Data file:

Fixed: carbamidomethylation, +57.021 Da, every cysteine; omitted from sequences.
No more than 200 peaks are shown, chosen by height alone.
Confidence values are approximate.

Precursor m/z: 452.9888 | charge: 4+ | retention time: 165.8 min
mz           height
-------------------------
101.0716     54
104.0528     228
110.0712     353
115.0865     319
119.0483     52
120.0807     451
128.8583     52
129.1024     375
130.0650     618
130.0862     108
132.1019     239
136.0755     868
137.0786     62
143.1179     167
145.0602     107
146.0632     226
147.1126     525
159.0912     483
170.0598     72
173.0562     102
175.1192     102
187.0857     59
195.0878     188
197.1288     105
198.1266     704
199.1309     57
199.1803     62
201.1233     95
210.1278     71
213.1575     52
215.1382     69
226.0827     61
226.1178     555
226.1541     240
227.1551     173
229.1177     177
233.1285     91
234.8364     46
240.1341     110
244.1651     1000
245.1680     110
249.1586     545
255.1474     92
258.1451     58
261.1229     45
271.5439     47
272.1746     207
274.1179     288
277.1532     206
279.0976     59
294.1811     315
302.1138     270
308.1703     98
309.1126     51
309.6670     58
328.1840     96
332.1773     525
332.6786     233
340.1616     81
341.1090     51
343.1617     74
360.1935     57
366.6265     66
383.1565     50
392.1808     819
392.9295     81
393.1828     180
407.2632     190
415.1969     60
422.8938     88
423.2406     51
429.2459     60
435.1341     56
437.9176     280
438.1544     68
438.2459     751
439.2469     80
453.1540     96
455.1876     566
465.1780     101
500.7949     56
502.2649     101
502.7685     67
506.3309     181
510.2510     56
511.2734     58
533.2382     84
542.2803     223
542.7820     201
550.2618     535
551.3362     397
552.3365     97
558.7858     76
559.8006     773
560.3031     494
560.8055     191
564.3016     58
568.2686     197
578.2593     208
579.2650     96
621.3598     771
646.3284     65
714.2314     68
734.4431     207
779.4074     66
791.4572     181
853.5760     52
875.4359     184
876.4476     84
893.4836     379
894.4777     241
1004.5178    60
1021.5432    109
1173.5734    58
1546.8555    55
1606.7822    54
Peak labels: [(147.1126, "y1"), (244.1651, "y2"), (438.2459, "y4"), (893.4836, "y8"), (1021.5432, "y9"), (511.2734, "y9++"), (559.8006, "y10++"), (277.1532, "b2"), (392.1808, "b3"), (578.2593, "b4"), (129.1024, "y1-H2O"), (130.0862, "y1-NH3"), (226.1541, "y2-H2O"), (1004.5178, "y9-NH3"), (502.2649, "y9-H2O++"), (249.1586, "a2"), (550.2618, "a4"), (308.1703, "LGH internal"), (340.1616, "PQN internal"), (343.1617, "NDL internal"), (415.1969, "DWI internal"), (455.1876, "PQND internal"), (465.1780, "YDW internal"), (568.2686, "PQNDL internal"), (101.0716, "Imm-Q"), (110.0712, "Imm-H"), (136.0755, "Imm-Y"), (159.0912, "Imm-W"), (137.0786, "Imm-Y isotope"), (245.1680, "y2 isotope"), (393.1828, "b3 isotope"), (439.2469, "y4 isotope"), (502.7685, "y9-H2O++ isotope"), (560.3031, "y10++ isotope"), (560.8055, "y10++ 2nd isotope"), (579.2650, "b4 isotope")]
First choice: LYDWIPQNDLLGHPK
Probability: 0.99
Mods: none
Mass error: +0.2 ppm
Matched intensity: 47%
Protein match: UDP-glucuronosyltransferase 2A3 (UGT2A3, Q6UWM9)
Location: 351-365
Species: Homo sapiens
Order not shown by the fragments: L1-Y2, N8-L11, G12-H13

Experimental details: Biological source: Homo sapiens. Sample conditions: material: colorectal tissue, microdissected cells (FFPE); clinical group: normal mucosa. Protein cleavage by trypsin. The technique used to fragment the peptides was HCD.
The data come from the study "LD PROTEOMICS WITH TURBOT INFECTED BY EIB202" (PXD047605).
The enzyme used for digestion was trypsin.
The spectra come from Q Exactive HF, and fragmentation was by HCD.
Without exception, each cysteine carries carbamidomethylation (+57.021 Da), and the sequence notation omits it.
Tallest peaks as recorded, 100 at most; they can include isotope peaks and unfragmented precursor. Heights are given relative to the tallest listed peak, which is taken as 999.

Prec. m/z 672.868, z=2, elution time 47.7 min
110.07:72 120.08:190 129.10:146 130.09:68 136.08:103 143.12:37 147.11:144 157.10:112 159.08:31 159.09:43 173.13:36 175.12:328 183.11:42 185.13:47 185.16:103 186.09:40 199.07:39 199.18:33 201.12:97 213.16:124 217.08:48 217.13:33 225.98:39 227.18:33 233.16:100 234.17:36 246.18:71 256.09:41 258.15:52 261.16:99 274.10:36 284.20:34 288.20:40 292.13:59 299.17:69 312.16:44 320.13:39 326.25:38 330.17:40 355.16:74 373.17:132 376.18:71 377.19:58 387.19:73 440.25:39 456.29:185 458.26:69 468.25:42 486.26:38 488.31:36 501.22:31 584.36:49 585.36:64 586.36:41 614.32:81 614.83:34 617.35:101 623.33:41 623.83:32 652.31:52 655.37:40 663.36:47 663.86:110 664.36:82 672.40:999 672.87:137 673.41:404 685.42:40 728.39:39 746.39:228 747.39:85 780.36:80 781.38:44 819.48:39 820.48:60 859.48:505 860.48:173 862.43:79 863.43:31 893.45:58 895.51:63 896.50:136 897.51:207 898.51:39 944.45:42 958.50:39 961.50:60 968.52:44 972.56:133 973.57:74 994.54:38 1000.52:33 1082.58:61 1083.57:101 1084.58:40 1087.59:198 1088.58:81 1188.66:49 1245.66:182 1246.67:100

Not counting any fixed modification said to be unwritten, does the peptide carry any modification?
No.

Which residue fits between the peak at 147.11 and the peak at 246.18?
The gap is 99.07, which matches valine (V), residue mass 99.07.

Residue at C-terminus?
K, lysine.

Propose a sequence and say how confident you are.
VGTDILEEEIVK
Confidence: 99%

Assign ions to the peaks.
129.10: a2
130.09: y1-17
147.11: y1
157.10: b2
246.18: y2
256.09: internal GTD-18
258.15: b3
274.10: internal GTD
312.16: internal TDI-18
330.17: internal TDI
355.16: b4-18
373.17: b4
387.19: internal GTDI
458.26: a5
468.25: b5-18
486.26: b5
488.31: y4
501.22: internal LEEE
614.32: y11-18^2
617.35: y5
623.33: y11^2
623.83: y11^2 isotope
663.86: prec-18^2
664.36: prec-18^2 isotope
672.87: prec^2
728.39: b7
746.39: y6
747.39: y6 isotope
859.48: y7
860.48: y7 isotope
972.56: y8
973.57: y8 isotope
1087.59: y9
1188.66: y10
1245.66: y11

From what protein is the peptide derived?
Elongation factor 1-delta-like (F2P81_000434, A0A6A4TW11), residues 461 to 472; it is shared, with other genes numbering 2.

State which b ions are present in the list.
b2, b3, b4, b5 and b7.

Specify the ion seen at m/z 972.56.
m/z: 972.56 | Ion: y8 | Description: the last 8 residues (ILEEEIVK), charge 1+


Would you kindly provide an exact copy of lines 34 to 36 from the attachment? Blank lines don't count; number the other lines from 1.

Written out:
201.1233     95
210.1278     71
213.1575     52